Since their discovery in a German cave in 1856, scientists have been trying to determine exactly what kind of creature the Neanderthals were. During the 20th century, the public was taught to view the Neanderthal as a great hulking fellow with a hairy, jutting jaw and drooping lips - the "cave" man, modern man's less-than-bright evolutionary cousin. Never mind that these ancient fellows owned skulls with brain cases (and therefore brains) larger than our own. For more than a century, they were misportrayed as brutish missing links between apes and humans, but each new advance in research presents the Neanderthal as fully human after all. The sequencing of the Neanderthal genome has shown that Neanderthal blood still flows in some of our veins. Additional DNA studies have continued to show that Neanderthals mated with modern-looking humans, and now a new set of Neanderthal cave paintings have been found in southern Spain demonstrating more of the reality of Neanderthal humanity.
A team at the University of Cordoba, Spain has been studying ancient paintings of seals found on a stalactite in the Caves of Nerja outside of Málaga on Spain’s southern coast. They appear to be the oldest cave paintings yet discovered, radiocarbon dated to about 43,000 years, and they are being credited to Neanderthals that lived in the area. The oldest previous cave paintings, France’s famous Chauvet Cave paintings of horses, cattle, reindeer and ice age animals, were dated to about 30,000 years ago.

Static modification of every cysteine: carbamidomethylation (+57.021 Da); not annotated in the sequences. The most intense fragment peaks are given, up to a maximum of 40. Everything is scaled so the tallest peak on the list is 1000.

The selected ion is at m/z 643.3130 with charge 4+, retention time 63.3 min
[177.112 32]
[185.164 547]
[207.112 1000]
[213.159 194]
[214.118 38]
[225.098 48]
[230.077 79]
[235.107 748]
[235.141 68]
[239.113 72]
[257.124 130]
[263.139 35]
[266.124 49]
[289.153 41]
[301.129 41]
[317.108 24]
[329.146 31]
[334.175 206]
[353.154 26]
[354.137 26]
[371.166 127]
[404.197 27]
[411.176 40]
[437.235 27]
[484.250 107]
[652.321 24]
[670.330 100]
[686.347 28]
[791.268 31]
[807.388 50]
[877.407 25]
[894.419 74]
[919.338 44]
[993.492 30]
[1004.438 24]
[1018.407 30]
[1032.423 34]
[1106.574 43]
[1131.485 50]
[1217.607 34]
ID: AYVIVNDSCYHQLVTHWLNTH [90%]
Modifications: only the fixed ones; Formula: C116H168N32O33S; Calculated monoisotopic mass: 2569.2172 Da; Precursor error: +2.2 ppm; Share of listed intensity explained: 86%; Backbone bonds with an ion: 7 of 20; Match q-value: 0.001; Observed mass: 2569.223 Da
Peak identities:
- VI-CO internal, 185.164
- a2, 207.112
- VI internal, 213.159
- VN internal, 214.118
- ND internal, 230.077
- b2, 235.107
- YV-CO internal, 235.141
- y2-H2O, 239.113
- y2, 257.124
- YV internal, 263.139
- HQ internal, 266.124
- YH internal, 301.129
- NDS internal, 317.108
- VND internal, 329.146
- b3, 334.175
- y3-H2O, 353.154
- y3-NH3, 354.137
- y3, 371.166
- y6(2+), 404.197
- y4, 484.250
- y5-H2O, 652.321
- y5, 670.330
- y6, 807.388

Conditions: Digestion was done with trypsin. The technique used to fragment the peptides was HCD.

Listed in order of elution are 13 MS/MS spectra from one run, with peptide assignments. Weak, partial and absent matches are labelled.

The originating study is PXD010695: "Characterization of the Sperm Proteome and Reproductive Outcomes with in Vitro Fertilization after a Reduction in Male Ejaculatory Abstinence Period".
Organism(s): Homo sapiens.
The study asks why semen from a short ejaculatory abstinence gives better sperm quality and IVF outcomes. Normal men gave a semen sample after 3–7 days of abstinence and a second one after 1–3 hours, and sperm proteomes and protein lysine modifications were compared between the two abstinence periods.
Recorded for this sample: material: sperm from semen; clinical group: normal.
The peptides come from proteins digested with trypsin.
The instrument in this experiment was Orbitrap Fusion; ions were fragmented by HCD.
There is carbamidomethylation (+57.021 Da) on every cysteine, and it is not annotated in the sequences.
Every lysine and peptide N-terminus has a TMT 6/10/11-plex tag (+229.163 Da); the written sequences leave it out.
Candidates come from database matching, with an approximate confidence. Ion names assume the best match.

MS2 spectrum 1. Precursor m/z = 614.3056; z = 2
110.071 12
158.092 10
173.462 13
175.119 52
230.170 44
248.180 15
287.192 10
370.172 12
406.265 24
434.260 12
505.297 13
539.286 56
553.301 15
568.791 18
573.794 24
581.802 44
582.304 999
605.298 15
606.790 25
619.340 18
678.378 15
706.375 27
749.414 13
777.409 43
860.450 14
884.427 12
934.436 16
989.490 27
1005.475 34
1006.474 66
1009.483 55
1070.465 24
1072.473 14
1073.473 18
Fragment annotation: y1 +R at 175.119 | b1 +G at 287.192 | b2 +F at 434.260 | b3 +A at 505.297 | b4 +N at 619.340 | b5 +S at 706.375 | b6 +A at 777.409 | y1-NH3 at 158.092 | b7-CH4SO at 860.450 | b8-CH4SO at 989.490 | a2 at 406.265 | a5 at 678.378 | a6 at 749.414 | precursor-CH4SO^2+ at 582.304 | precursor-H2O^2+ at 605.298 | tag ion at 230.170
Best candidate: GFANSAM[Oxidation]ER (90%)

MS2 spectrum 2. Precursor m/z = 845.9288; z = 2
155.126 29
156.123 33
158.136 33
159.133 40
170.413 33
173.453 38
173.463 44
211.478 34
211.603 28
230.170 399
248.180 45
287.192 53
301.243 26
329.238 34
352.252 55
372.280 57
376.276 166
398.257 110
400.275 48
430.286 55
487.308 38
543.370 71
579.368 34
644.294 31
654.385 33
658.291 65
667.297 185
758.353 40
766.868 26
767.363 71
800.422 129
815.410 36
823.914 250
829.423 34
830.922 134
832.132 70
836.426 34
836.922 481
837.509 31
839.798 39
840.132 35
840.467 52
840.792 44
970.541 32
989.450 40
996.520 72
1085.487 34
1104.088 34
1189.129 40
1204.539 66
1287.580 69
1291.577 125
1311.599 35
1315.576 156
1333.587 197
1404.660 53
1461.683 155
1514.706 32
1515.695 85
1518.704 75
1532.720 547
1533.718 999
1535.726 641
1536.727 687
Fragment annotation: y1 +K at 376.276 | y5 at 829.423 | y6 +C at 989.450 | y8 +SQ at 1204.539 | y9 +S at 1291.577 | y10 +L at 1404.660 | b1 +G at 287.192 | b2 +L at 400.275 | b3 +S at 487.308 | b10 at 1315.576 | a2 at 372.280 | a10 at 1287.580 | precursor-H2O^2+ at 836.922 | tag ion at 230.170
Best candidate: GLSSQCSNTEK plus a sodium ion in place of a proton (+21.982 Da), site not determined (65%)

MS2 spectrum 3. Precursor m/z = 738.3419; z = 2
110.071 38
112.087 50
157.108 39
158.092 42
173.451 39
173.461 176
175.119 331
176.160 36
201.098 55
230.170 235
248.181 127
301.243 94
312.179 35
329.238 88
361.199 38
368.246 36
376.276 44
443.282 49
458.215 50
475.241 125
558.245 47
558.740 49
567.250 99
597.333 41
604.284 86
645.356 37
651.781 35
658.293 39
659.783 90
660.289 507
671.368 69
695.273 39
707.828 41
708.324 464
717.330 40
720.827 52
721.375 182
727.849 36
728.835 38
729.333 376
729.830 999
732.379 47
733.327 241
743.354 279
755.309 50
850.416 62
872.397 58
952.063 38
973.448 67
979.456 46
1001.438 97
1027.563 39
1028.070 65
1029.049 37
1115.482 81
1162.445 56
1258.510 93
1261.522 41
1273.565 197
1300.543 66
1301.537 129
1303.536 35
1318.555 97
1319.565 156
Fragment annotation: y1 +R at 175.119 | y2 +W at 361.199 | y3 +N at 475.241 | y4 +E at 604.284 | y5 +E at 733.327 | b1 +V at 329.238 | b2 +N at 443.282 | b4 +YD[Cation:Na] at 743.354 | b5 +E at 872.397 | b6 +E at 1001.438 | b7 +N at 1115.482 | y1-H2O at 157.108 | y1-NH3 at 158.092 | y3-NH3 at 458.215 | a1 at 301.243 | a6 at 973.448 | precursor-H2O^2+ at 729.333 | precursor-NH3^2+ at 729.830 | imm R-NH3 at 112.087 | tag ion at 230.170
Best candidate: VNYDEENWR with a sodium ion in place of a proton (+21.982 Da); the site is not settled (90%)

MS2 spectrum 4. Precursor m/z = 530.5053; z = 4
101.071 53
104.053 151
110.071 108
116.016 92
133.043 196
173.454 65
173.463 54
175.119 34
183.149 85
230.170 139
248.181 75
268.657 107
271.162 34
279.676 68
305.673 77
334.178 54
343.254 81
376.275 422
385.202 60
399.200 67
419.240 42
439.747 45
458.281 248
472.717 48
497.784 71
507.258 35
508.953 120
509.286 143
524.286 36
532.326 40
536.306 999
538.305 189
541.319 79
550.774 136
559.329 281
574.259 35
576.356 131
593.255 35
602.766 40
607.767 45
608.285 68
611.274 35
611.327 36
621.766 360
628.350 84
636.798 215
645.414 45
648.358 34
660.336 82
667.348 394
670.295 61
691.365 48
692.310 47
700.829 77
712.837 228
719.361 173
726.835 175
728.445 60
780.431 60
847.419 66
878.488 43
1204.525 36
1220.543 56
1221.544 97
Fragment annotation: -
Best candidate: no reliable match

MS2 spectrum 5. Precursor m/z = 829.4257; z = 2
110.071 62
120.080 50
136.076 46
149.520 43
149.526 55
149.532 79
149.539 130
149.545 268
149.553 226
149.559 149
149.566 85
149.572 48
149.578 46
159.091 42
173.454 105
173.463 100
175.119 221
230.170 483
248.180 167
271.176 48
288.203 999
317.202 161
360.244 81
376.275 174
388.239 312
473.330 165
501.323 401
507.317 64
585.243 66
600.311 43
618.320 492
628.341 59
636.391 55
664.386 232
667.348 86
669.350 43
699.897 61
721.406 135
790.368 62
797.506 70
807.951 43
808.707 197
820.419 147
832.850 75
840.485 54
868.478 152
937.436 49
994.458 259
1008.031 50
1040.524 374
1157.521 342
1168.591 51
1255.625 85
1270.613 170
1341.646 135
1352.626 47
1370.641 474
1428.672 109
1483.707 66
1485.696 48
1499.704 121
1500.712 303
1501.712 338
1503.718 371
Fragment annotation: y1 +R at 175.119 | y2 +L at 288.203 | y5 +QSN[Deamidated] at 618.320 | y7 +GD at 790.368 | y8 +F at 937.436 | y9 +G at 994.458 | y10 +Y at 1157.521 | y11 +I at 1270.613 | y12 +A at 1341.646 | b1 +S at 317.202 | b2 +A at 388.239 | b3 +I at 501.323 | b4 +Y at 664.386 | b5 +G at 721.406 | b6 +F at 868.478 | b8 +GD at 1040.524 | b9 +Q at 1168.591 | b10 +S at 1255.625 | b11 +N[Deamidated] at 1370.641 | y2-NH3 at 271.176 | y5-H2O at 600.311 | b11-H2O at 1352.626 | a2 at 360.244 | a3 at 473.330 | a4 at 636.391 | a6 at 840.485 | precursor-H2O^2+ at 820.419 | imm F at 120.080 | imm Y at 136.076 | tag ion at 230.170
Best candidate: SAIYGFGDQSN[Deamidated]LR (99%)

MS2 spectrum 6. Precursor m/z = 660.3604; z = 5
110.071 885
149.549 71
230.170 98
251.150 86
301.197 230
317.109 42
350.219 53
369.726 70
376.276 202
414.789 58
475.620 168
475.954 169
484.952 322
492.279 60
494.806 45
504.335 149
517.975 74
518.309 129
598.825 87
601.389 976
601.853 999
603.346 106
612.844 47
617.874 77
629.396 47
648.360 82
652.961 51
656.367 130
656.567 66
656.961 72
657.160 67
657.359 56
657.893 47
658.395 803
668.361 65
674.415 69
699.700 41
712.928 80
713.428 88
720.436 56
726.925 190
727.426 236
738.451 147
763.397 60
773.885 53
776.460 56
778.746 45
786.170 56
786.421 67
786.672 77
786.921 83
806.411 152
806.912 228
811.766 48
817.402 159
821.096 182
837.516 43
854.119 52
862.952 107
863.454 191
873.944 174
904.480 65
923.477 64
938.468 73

Paul Pettitt at the University of Sheffield, UK has called the discovery, "potentially fascinating", although he cautions about the difficulties of properly dating cave art. "Even some sites we think we understand very well such as the Grotte Chauvet in France are very problematic in terms of how old they are," says Pettitt.
José Luis Sanchidrián at the University of Cordoba recognizes the tenuous nature of dating cave art, but still argues that Neanderthals fit the situation better than modern homo sapiens. The art is unlike other human Paleolithic art. He notes that Neanderthals ate seals, and they lived longer in the area than they did in the rest of Europe.
There is still the question of how the stalactite changed so little in all those thousands of years; the paintings were never covered over.
This is not the first bit of art credited to Neanderthals, however. In 2010, scallops and cockleshells were found at the Cueva Antón (Anton’s Cave) in southeastern Spain. They had been painted with an orange pigment mixed from yellow and red minerals that would have had to have been collected from iron oxide sites more than three miles away. In another cave, Cueva de los Aviones, quartz and flint tools were found along with thorny oyster shells holding the residues of hematite(red), charcoal(black), dolomite(white or pinkish), and pyrite (gold), indicating they were being used as paint cups. A pair of pierced dog-cockleshells were also found in the cave, still bearing traces of a red hematite pigment.
From Man To Brute And Back Again:
When the great pathologist Rudolf Virchow (1821-1902) considered the Neanderthal bones in 1872, he concluded that the Neanderthal first discovered in 1856 was a middle aged man with bad cases of arthritis and rickets (caused by a vitamin D deficiency due to lack of sunlight). After Darwin’s On the Origin of Species was published, the view that these bones came from an evolutionary ancestor distorted the objectivity of many scientists; the heavy-boned Neanderthal came to be thought of as a half-witted missing link between the apes and modern man.